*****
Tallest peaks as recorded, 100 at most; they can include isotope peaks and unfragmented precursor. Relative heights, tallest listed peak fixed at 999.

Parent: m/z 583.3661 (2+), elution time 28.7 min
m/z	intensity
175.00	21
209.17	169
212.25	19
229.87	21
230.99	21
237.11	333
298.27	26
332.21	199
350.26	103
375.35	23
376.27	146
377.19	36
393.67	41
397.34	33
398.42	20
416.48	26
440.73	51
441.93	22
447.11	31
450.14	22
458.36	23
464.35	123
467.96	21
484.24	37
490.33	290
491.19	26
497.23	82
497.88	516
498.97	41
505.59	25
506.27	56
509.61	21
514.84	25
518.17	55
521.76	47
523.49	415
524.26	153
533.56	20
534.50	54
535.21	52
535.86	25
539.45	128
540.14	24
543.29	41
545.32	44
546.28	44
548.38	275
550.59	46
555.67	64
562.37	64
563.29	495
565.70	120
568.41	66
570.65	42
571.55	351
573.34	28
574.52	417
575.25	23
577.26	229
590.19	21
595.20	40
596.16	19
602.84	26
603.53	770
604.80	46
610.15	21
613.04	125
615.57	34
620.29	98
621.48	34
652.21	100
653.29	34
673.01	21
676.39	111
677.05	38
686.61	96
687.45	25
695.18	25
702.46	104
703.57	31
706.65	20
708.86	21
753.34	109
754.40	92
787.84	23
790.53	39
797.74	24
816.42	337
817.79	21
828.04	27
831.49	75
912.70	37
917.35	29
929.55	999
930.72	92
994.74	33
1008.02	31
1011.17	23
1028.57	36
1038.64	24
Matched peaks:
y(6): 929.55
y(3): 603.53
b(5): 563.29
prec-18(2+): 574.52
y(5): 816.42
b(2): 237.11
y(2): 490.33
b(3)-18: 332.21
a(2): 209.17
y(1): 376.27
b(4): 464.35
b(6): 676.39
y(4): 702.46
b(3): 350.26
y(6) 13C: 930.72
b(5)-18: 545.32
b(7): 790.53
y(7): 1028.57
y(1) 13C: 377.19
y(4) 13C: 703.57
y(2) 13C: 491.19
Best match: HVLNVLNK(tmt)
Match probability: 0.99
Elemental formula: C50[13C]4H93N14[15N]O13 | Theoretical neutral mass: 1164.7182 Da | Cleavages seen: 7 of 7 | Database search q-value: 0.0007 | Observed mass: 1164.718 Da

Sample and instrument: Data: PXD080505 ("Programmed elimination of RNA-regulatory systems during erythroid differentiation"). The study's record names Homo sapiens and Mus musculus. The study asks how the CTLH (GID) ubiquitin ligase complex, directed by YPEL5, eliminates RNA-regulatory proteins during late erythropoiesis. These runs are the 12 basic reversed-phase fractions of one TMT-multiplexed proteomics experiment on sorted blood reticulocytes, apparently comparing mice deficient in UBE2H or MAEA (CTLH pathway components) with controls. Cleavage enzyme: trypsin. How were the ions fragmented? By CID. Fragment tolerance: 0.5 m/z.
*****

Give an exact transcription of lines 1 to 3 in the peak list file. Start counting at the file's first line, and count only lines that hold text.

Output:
Tallest peaks as recorded, 100 at most; they can include isotope peaks and unfragmented precursor. Relative heights, tallest listed peak fixed at 999.

Parent: m/z 583.3661 (2+), elution time 28.7 min
m/z	intensity